'Dining in the Dark: Darkness, Commerce and Disappearance'. Keynote paper. Royal Central School of Speech and Drama, London. 12 January 2016.
"Affective Societies" Research Centre, Institut für Theaterwissenschaft, Freie Universität Berlin - Berlin. 16-20 April, 2018.
2014--17: Co-editor, Contemporary Theatre Review’s ‘Interventions’.
2011--13: Editor, Platform: Journal of Theatre and Performing Arts
THE3022 Performing Audiences
THE1025 Introduction to Theatre and Performance Studies
THE2017/THE2020 Independent Study
Courses I teach on
Postgraduate research supervision
Principal supervisor: Yaron Shyldkrot, 'How to Keep the Audience in the Dark: Uncertainty in Pitch-Black Theatre'.
Principal supervisor: Will Osmond, 'The Nature and Functions of Role-Playing in Immersive and Participatory Theatre'.
Principal supervisor: Gemma Kerr, ‘Bringing people together: producing ‘effect’ in socially engaged theatre through the integration of professional and participatory practice’.
Co-supervisor: Michelle Man, 'Lighting States - Lighting Scapes: Transformative Encounters with Light in the Development of Choreographic Language'.
Co-supervisor: Meg Cunningham, 'Experiencing Story: Stepping into the Scenography of Immersive Theatre'.
Principal supervisor: Julia Peetz, 'The Currency of Distrust: Populist Performance in the Twenty-First Century'.
Theatre in the Dark: Shadow, Gloom and Blackout in Contemporary Theatre. London: Bloomsbury, 2017. Co-edited with Martin Welton. https://www.bloomsbury.com/uk/theatre-in-the-dark-9781474251181/
Beyond Immersive Theatre: Aesthetics, Politics and Productive Participation. London: Palgrave Macmillan, 2016. Sole-authored monograph. https://www.palgrave.com/gb/book/9781137480439
‘Audience Participation and Neoliberal Value: Risk, Agency and Responsibility in Immersive Theatre’. Performance Research 18.2 (June 2013): 128-38. http://www.tandfonline.com/doi/abs/10.1080/13528165.2013.807177
‘Immersive theatre and the aesthetics of decadence: on the ruined worlds of Punchdrunk, SHUNT and Hammer Film Productions’. Theatre and Performance Design 3.4 (2017): pp. 199-217.
This project is interdisciplinary both in its theoretical framework and its methods. It draws on theatre and performance theories of performativity, acting, and theatricality as well as on models of populism and political representation developed in political theory. Following the conceptual argument for the position of performance at the heart of representative democracy, the empirical implications of this argument are explored through a corpus of in-depth interviews with U.S. speechwriters spanning presidential administrations and campaigns from Ronald Reagan to Barack Obama. Drawing on the perspectives of those involved in crafting presidential performances, the empirical chapters investigate the significance of performance and theatricality to the institution of the U.S. presidency and the imperative to navigate and mobilise the distrust of political audiences. While positing that distrust inheres within a political system whose core is performance-based, the project thus moves towards an inquiry of what is at stake as this distrust increasingly becomes an explicit focal point around which the theatre of politics revolves.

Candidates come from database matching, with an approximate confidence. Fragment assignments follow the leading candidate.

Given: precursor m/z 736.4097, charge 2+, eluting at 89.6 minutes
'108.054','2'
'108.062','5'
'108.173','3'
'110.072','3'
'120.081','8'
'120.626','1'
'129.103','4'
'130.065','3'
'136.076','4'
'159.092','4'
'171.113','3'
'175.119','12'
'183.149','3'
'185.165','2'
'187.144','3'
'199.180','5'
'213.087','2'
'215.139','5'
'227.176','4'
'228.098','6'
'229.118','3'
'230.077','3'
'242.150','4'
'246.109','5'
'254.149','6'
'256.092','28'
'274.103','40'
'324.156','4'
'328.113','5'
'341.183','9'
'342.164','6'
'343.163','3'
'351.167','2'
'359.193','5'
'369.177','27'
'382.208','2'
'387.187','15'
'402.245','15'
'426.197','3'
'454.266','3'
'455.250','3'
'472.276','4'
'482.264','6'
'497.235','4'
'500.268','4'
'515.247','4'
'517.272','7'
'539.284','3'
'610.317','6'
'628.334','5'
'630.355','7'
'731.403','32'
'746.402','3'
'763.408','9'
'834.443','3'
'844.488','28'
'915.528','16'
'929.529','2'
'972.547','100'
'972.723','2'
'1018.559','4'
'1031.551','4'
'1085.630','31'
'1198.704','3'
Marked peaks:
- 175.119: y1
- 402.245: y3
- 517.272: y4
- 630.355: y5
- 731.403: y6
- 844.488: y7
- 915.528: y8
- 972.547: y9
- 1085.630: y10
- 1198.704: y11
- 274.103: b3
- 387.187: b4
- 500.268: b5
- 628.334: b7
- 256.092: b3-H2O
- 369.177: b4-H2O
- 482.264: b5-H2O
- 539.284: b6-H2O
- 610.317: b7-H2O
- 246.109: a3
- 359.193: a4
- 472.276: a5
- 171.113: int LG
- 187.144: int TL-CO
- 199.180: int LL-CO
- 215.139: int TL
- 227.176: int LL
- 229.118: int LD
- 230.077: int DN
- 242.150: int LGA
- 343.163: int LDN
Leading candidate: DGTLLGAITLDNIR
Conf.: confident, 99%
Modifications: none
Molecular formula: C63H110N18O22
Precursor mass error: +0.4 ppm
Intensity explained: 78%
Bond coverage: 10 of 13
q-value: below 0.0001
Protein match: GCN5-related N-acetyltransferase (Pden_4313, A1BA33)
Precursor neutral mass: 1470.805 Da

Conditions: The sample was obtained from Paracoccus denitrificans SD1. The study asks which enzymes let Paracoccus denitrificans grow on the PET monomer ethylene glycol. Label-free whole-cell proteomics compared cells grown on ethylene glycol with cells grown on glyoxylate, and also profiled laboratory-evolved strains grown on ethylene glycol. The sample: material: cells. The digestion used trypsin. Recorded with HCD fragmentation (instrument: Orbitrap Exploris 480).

‘Audience Participation and the Politics of Compromise’ in ‘Forum on the Art of Participation: A Curated Collection of Reflections, Explorations, and Instructions’, edited by Astrid Breel, Robbie Wilson and Hannah Newman. PARtake: The Journal of Performance as Research, 1.2 (2017): 35.
‘Contemporary Theatre “Philanthropy” and the Purchase of Participatory Privilege’, with Rebecca Daker. Backpages. Contemporary Theatre Review 22.3 (2012): 433-39.
‘Exhibit B: A Conversation’. With Diana Damian, Bojana Jankovic, Phoebe Patey-Ferguson, Donald Hutera, Neleswa Mclean-Thorne and Manick Govinda. Exeunt, 7 Oct. 2014.
‘New Music – New Audience: A Report’. Dutch Journal of Music Theory. 14.3 (2009): 194-97.
‘On the Injunction “Enjoy”’. Platform: Journal of Theatre and Performing Arts 7.2 (Autumn 2013): 71-73.
Rev. of Authenticity in Contemporary Theatre and Performance: Make it Real. By Daniel Schulze. New theatre Quarterly 34 (1): 91.
Rev. of Artificial Hells: Participatory Art and the Politics of Spectatorship. By Claire Bishop. Theatre Survey 54.3 (Sept. 2013): 466-68.
Rev. of Audience Participation in Theatre: Aesthetics of the Invitation. By Gareth White. Contemporary Theatre Review 24.1 (2014): 115-16.
Rev. of Fair Play: Art, Performance and Neoliberalism. By Jen Harvie. Theatre Research International. (2014).
Rev. of Immersive Theatres: Intimacy and Immediacy in Contemporary Performance. By Josephine Machon. Theatre Research International. (2014).
Rev. of The Art of Light on Stage: Lighting in Contemporary Theatre. By Yaron Abulafia. Theatre and Performance Design, 2.3/4 (2016): 341-42.
Rev. of Performance in the Blockades of Neoliberalism: Thinking the Political Anew. By Maurya Wickstrom. Performance Research 19.5 (2014).
Rev. of Spellbound. Ashmolean Museum, Oxford, UK. Volupté: Interdisciplinary Journal of Decadence Studies. Forthcoming.
'Anarchy in the UK: Immersive theatre and the new spirit of capitalism’. The Power of Immersion: Performance, Affect, Politics. Freie Universität Berlin, Berlin. 9-13 April 2018.